Pentosan Maculopathy – March, 2022


A 75-year-old woman was referred by her ophthalmologist for age-related macular degeneration (AMD) with new subretinal fluid in the left eye. She noticed metamorphopsia starting 5 days prior. Her past medical history was significant for interstitial cystitis for which she took Pentosan polysulfate sodium (Elmiron). Review of systems was non-contributory.


Her visual acuity was 20/50 and 20/25 in the right and left eye, respectively. There was no RAPD. Intraocular pressures were 12 and 16 in the right and left eyes, respectively. Anterior segment exam demonstrated early nuclear sclerosis in the both eyes. Dilated fundus examination demonstrated pigment clumping and RPE change in the central macula OU (Figure 1).

Fundus Photograph of Pentosan Maculopathy

Figure 1: Fundus photographs of the right eye and left eyes demonstrating pigment clumping and RPE changes OU.

Fundus autofluorescence was more striking than the fundus photos with some peripapillary hypoautofluorescence with scattered hypoautofluorescence and hyperautofluorescent lesions in the macula OU (Figure 2).

Fundus autofluorescence of the right and left eyes demonstrating peripapillary hypoautofluorescence

Figure 2: Fundus autofluorescence of the right and left eyes demonstrating peripapillary hypoautofluorescence with scattered macular hypoautofluorescence and hyperautofluorescent lesions.

Optical coherence tomography confirmed the presence of subretinal fluid in the left eye and, additionally, showed a loss of definition of the interdigitation zones and some RPE atrophy in both eyes (Figure 3).

: OCT scans of the right and left eyes respectively demonstrating subretinal fluid

Figure 3: OCT scans of the right and left eyes respectively demonstrating subretinal fluid in the left eye and a loss of definition of the interdigitation zones and some RPE atrophy in both eyes.

The patient was allergic to fluorescein so a fluorescein angiogram could not be performed. Optical coherence tomography angiography was performed which did not demonstrate the presence of a choroidal neovascular membrane.

Differential Diagnosis:

  • Neovascular Age-related Macular Degeneration
  • Pentosan Maculopathy with associated subretinal fluid
  • Pentosan Maculopathy with choroidal neovascular membrane
  • Central serous chorioretinopathy
  • Pattern dystrophy
  • Maternally inherited diabetes and deafness syndrome (MIDD)
  • Pachychoroid Pigment Epitheliopathy


Pentosan Maculopathy 

Pentosan polysulfate sodium is the only FDA approved oral medication to treat interstitial cystitis. It was first approved in 1996 and the first case of maculopathy was reported in 2018. Studies have since found a dose-dependent association between Pentosan polysuflate sodium and this characteristic maculopathy. Patients typically present with trouble reading, prolonged dark adaptation, and a loss of visual acuity. Some patients may be asymptomatic, and no formal guidelines for screening currently exist.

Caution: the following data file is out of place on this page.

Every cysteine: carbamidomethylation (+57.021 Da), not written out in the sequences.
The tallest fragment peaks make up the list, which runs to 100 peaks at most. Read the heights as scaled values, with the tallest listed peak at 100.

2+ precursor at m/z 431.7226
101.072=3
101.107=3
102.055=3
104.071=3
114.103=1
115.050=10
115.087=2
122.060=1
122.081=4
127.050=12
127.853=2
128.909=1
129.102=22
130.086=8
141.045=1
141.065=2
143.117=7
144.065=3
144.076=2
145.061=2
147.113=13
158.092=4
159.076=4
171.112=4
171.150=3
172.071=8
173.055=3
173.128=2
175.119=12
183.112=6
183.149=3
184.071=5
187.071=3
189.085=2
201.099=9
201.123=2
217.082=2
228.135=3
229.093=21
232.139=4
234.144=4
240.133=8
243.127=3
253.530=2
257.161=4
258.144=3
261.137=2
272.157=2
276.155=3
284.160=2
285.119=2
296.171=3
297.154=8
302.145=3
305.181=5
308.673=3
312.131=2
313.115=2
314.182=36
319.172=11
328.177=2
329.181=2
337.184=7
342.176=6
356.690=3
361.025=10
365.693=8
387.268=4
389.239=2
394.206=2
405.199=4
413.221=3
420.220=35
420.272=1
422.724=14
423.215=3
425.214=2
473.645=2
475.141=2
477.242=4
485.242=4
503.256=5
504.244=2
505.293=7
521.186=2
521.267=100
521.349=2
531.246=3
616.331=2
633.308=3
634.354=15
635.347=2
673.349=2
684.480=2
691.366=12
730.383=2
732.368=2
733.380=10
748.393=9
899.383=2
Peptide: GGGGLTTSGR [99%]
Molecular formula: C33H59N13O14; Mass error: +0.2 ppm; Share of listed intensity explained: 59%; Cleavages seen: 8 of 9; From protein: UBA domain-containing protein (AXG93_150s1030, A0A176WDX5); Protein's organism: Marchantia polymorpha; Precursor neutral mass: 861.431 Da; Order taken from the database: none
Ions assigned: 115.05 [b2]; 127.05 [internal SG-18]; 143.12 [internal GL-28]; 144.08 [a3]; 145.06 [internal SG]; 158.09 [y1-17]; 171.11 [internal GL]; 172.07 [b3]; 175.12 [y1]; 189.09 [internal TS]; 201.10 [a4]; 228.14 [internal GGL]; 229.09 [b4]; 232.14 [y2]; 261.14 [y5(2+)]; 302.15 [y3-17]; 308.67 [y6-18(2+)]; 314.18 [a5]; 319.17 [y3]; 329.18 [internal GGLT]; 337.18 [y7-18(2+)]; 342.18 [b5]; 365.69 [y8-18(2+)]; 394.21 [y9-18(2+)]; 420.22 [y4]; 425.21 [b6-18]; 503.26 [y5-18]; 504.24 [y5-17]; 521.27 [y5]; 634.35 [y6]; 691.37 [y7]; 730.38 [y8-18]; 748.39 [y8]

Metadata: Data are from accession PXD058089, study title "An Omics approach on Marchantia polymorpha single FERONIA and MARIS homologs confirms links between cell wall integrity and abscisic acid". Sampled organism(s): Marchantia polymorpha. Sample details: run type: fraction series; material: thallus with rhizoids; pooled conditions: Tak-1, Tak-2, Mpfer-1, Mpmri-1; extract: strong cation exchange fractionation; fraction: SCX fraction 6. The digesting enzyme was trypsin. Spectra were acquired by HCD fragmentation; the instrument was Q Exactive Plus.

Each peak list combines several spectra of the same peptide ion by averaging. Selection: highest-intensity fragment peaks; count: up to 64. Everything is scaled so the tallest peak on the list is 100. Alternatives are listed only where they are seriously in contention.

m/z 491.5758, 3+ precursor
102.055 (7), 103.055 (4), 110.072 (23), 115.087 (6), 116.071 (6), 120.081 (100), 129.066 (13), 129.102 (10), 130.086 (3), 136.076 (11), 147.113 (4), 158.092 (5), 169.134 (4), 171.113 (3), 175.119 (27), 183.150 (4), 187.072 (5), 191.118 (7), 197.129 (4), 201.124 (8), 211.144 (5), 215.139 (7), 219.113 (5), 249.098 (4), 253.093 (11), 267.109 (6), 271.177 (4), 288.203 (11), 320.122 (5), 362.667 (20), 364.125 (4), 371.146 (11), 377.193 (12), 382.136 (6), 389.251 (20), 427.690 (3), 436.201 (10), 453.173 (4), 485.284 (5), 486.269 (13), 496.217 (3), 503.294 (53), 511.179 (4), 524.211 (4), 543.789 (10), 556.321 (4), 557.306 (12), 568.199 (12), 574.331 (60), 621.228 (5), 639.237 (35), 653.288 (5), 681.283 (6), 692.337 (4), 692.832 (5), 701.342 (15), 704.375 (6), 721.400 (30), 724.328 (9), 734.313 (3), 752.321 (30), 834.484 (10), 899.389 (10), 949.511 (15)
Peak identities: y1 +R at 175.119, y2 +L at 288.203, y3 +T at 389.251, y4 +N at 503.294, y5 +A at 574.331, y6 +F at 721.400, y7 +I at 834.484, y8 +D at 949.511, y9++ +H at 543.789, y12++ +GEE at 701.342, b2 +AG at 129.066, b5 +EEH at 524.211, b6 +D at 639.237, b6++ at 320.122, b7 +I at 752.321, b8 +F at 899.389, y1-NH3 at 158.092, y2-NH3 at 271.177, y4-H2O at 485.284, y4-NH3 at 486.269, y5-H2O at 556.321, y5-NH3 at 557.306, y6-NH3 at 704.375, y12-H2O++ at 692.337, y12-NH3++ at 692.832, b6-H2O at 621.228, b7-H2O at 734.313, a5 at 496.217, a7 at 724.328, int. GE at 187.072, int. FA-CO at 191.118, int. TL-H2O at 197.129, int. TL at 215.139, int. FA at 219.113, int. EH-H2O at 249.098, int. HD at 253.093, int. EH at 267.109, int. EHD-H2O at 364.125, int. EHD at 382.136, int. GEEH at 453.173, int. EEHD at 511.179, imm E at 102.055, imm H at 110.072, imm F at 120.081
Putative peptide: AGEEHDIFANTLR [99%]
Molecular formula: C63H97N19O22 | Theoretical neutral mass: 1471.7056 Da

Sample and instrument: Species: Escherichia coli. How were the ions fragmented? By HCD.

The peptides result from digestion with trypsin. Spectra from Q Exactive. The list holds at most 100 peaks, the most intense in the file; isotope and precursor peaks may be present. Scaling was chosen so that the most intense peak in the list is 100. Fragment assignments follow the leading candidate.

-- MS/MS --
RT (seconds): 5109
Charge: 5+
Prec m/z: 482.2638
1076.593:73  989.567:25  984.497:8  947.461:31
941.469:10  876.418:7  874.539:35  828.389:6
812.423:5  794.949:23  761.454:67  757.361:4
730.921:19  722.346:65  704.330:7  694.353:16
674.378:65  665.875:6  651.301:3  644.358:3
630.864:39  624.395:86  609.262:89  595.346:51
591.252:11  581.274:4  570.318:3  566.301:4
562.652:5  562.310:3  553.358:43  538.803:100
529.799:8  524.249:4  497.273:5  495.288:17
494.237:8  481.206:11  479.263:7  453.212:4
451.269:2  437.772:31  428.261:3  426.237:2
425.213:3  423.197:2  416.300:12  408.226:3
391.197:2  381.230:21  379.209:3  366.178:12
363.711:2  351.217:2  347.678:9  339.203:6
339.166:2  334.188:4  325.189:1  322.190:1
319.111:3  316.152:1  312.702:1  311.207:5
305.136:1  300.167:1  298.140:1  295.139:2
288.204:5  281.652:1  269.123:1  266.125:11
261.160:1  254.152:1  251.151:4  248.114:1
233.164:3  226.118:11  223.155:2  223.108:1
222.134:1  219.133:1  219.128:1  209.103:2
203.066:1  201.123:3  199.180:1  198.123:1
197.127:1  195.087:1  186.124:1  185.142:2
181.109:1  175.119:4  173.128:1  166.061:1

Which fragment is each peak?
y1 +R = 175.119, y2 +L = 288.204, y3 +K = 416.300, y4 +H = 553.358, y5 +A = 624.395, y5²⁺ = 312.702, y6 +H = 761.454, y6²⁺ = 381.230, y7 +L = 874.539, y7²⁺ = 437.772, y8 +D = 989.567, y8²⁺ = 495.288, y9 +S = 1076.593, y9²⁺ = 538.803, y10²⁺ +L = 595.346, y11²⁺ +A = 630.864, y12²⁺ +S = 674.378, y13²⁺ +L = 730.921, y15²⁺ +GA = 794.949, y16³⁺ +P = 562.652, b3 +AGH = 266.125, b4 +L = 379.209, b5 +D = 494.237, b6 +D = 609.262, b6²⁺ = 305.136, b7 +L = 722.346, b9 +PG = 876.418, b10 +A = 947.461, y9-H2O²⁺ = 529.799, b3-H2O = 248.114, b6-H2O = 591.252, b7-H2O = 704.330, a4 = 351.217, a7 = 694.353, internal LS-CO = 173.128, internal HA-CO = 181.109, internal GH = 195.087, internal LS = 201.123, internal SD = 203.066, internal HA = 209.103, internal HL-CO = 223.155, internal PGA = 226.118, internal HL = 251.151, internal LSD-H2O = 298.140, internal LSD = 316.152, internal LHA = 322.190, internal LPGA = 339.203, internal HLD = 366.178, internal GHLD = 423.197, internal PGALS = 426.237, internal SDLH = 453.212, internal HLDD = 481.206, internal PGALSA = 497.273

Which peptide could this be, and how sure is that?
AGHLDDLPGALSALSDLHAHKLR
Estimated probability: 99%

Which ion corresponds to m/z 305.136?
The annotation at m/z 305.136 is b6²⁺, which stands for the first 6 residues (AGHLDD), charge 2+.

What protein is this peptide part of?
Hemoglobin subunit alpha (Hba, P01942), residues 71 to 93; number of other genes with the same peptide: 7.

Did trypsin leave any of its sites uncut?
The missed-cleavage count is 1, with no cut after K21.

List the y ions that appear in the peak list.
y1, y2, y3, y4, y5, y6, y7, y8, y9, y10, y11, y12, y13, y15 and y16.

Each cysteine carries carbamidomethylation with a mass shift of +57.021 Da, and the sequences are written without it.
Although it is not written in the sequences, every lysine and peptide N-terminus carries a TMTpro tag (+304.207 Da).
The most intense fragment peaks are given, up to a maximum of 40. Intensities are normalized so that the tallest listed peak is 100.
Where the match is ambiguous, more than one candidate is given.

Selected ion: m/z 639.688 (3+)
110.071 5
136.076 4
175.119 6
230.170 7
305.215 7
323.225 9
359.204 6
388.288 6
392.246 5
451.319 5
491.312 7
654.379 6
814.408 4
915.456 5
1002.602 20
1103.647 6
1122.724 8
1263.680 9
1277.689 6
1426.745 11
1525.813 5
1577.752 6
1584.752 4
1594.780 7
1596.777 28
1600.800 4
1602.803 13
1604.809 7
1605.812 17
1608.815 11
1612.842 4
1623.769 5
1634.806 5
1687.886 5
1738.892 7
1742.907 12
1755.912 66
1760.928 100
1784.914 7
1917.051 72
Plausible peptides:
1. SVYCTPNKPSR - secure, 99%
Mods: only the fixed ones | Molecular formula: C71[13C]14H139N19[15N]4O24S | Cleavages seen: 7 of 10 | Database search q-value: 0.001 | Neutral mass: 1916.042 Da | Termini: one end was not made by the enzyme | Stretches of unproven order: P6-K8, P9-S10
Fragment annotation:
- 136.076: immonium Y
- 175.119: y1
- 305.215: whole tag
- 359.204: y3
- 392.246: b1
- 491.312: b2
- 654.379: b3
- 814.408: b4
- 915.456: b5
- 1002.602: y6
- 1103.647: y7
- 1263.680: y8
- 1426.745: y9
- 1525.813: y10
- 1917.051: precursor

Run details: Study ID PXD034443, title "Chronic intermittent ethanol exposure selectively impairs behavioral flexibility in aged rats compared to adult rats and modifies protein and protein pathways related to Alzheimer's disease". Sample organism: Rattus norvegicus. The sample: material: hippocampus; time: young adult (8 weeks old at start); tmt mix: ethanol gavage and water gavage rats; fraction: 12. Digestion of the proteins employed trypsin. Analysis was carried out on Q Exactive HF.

Most cases demonstrate involvement of the macula however rare cases affecting the peripheral retinal have been reported. Other fundus findings include RPE changes, outer retinal atrophy, vitelliform maculopathy, and cystoid macular edema. Pentosan maculopathy can also be associated with subretinal fluid with or without the presence of a CNVM so it is important to perform IVFA or OCTA in these cases to rule out the presence of a CNVM.

Although there are no formal guidelines for screening annual exams have been suggested with fundus photography, fundus autofluorescence, OCT, and near infrared imaging. If toxicity is discovered, there is no known treatment and cessation of the medication is recommended.

Fundus autofluorescence imaging will reveal more striking changes than are typically noted on fundus examination with hyper and hyperautofluorescent spots centered on the macula.

Optical coherence tomography will demonstrate hyperreflective nodules at the level of the RPE in areas of pigment clumping and will demonstrate shadowing of the underlying choroid. Earlier disease will show irregularities of the outer retinal layers which can progress to advanced disease where outer retinal atrophy can develop.

The patient was recommended see their urologist regarding cessation of Pentosan polysuflate sodium. Their urologist recommended stopping therapy. Despite the absence of CNVM on OCTA, a trial of anti-VEGF was performed. However, a significant change in the subretinal fluid was not noted and the patient has remained stable after several months of observation.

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